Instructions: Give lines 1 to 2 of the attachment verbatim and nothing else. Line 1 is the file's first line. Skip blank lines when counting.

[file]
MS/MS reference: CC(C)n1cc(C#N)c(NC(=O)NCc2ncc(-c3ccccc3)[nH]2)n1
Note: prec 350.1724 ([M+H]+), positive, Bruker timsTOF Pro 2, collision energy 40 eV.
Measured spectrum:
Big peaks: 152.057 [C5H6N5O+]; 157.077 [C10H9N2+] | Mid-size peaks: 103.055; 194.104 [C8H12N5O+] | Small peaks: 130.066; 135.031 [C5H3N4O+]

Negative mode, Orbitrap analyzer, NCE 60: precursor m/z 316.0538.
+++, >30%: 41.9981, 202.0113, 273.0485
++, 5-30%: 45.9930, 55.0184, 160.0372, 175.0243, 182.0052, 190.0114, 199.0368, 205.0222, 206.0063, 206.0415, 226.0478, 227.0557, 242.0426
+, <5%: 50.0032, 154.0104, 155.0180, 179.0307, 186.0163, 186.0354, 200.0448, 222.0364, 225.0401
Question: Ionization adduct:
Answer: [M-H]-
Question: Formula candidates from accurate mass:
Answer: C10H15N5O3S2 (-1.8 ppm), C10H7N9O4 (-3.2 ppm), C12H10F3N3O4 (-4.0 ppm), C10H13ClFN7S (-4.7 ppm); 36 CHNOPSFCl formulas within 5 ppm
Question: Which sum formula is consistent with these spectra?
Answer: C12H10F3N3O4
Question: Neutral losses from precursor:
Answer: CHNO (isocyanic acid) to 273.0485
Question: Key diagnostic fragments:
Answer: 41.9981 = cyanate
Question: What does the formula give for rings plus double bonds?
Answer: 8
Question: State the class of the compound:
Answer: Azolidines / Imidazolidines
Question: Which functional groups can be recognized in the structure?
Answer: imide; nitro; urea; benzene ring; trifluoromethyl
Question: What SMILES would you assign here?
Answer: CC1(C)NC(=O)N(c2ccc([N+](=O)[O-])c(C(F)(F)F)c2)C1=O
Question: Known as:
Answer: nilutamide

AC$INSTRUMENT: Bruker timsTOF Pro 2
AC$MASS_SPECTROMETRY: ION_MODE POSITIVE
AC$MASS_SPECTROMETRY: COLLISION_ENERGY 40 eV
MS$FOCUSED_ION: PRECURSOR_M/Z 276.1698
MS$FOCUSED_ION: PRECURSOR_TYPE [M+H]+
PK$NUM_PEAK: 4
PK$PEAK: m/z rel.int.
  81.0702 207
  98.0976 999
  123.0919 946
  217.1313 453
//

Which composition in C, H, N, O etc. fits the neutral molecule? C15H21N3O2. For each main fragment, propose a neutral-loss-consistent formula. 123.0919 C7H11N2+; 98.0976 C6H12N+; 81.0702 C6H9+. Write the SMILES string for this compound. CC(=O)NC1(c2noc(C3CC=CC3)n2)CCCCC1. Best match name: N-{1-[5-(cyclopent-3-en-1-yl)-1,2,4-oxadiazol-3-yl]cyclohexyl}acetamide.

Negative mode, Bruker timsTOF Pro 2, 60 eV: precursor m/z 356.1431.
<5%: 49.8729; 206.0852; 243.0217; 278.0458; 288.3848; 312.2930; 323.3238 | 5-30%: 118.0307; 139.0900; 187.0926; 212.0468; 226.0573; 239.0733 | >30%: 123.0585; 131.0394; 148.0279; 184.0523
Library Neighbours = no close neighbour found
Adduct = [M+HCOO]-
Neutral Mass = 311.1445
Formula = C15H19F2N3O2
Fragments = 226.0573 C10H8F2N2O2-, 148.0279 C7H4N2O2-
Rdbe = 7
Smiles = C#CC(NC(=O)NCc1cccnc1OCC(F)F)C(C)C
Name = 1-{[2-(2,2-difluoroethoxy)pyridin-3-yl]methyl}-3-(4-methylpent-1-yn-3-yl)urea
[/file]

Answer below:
MS/MS reference: CC(C)n1cc(C#N)c(NC(=O)NCc2ncc(-c3ccccc3)[nH]2)n1
Note: prec 350.1724 ([M+H]+), positive, Bruker timsTOF Pro 2, collision energy 40 eV.